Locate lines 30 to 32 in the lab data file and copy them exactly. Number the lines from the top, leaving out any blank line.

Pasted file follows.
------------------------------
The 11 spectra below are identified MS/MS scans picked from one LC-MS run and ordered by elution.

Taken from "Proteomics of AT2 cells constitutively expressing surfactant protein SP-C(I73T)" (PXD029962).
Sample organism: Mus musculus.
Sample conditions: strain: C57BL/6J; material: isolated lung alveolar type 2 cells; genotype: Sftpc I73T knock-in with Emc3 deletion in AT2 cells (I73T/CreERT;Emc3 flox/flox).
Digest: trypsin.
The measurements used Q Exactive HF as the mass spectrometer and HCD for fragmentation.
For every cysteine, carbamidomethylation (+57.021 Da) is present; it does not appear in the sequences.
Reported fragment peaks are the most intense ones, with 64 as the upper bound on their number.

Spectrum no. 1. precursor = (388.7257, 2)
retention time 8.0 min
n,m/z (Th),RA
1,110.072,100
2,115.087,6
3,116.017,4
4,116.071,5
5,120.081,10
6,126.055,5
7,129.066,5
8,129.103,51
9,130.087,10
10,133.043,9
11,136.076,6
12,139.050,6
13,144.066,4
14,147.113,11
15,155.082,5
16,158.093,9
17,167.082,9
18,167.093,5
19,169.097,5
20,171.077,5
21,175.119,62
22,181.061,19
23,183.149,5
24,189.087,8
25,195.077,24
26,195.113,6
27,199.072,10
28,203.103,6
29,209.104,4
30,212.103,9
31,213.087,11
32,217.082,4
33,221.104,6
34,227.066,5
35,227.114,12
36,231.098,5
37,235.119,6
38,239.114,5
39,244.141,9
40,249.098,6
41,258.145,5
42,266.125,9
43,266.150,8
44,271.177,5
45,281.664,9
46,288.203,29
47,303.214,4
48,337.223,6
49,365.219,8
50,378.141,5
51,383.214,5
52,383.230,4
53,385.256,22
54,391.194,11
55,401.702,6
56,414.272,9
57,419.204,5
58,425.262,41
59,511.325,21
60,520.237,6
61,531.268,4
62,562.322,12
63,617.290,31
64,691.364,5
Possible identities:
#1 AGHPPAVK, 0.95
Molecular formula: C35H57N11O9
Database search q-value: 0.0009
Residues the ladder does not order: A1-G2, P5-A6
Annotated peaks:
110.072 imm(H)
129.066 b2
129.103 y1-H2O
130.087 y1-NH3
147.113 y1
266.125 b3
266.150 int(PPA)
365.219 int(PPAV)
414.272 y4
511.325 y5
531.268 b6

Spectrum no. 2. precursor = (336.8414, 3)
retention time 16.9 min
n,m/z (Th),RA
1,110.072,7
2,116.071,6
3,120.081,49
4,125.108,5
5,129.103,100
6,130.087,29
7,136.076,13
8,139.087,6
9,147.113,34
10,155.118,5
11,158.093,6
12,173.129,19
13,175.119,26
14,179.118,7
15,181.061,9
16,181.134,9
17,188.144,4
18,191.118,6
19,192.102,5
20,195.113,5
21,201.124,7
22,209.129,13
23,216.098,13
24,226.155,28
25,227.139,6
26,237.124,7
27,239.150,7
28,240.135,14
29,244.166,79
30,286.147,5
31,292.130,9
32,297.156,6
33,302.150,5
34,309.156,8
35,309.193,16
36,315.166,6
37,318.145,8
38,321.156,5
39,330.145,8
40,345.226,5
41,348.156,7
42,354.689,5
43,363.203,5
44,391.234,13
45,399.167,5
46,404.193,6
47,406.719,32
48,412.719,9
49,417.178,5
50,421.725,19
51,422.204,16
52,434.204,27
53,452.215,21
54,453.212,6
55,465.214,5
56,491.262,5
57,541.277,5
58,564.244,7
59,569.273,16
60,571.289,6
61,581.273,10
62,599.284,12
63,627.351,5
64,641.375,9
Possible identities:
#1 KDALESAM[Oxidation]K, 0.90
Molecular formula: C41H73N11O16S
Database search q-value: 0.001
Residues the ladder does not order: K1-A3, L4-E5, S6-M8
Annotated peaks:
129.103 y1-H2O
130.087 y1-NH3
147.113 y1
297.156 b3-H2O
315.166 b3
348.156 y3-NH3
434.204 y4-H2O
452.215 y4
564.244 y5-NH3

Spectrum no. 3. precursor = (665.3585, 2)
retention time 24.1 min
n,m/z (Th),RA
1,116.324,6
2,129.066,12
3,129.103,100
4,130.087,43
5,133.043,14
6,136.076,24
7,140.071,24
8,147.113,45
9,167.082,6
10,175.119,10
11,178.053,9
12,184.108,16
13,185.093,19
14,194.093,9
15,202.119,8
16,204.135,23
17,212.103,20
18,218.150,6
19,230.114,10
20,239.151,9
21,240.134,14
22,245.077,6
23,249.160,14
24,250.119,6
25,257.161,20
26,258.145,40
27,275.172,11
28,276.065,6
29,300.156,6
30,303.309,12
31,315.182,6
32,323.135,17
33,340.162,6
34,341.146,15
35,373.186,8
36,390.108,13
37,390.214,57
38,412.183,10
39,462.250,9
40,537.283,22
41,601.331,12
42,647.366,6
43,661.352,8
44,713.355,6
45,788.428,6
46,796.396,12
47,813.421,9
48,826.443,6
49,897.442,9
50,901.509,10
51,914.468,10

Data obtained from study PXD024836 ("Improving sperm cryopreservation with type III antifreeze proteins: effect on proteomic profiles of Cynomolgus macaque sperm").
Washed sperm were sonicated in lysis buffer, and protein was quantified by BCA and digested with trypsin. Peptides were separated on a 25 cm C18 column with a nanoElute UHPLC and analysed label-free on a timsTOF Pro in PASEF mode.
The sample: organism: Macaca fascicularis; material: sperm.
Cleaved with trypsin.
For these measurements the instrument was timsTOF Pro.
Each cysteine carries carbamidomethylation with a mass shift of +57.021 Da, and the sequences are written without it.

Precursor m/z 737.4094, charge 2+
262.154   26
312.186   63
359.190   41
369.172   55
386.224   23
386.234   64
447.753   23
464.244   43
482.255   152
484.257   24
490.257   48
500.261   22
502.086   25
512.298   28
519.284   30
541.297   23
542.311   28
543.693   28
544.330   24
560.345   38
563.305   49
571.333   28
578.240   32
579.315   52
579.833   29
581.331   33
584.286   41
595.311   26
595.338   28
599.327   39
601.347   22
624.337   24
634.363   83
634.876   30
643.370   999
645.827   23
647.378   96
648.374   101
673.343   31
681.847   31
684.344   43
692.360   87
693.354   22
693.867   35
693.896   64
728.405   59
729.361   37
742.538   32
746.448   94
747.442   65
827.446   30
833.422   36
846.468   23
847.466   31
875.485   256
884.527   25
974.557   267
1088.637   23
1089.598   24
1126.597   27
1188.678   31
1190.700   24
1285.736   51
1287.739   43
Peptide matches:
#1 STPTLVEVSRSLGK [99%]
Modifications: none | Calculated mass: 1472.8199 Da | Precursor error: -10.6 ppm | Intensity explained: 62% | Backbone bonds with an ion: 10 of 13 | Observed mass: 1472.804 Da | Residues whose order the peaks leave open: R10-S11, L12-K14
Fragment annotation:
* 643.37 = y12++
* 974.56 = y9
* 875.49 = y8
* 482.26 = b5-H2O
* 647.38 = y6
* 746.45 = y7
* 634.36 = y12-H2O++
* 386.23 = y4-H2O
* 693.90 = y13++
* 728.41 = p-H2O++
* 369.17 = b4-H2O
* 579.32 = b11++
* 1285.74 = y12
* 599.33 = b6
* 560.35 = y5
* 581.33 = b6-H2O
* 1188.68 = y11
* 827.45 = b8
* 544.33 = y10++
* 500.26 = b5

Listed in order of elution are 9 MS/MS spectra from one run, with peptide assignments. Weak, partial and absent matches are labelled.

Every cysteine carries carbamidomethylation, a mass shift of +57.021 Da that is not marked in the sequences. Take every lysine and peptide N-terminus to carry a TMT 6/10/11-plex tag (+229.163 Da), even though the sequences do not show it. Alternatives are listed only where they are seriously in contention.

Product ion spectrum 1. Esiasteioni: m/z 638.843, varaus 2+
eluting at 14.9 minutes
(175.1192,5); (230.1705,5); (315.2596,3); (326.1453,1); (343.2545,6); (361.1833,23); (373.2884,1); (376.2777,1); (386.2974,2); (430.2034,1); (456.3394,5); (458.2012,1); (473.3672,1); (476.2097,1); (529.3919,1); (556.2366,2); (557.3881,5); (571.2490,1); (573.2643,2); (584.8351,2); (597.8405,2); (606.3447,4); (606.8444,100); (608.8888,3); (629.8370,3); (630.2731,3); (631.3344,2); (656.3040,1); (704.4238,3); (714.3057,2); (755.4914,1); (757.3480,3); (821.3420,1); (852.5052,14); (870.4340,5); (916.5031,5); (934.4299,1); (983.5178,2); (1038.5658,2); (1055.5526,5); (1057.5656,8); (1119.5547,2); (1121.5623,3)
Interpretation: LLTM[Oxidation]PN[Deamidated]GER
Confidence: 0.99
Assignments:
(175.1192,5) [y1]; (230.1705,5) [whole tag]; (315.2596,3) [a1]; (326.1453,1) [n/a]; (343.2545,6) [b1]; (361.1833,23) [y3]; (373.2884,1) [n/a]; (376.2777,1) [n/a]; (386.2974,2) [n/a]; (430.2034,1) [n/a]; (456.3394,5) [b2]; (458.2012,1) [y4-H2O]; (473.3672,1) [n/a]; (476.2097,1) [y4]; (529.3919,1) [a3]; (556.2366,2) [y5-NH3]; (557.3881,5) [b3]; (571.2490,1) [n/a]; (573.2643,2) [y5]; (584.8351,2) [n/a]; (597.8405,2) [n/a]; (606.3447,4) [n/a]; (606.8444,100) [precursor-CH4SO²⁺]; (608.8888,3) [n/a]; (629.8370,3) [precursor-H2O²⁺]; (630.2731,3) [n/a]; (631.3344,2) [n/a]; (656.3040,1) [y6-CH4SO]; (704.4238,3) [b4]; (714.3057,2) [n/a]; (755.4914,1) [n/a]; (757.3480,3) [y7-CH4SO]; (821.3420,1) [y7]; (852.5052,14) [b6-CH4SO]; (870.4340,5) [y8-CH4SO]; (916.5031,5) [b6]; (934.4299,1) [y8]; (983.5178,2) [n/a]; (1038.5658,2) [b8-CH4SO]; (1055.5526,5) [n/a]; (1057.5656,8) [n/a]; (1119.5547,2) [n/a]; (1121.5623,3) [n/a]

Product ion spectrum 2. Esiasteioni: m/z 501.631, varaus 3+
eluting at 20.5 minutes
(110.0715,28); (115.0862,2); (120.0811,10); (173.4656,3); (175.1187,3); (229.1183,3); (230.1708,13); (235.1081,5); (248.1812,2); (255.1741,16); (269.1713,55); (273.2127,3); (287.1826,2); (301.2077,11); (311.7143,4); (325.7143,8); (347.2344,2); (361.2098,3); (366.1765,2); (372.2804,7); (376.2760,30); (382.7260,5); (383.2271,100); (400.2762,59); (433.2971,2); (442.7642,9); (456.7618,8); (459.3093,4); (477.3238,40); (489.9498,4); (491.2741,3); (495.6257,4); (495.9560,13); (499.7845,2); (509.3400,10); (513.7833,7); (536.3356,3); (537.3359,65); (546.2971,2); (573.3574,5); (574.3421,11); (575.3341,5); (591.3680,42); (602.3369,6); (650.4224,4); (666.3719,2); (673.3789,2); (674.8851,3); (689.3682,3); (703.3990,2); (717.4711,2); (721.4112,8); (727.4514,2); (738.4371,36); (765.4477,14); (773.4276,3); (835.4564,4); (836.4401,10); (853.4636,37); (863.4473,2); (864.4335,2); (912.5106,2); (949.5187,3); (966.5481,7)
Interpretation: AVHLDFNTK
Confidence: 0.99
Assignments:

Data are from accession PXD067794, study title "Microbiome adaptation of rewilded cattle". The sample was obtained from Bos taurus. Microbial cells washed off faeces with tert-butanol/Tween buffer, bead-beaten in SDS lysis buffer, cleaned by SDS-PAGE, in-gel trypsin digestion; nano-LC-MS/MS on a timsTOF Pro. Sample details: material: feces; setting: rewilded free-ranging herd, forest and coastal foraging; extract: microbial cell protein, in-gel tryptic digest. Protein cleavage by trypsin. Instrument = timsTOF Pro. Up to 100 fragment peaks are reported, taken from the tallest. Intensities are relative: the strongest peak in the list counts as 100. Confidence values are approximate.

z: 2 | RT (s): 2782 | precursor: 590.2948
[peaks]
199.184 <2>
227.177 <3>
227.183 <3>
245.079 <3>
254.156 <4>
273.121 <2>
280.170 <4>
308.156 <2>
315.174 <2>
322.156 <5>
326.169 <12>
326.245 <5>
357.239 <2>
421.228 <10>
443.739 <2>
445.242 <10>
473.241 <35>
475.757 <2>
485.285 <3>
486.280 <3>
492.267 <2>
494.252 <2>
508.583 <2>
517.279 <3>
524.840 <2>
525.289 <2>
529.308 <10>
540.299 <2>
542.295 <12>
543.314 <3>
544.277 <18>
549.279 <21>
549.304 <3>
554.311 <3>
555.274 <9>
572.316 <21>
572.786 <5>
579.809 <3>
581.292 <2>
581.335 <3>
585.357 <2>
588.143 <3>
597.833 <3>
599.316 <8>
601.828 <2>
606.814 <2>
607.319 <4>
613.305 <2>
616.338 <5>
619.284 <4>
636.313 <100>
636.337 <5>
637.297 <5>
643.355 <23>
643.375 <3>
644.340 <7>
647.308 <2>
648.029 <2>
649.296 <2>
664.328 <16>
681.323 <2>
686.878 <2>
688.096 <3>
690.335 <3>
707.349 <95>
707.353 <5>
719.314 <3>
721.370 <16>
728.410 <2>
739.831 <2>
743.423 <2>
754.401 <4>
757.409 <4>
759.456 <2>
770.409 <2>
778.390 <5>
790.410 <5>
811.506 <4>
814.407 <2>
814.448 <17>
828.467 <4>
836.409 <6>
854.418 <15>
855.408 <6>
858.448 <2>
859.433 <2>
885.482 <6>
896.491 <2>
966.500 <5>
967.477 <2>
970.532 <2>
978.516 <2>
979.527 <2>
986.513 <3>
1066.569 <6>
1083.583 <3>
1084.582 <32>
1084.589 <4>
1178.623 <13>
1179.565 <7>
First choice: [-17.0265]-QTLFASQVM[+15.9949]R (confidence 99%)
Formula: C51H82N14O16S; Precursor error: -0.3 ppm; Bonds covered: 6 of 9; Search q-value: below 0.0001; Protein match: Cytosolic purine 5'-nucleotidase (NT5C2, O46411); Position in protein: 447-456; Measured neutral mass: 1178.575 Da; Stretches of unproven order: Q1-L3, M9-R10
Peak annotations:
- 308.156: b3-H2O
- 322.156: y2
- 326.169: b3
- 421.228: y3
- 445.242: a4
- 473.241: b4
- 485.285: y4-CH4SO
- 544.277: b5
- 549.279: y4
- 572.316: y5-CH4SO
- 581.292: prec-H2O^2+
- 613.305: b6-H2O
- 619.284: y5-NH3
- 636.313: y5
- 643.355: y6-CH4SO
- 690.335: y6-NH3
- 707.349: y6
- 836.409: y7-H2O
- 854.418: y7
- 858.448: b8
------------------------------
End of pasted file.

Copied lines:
19,169.097,5
20,171.077,5
21,175.119,62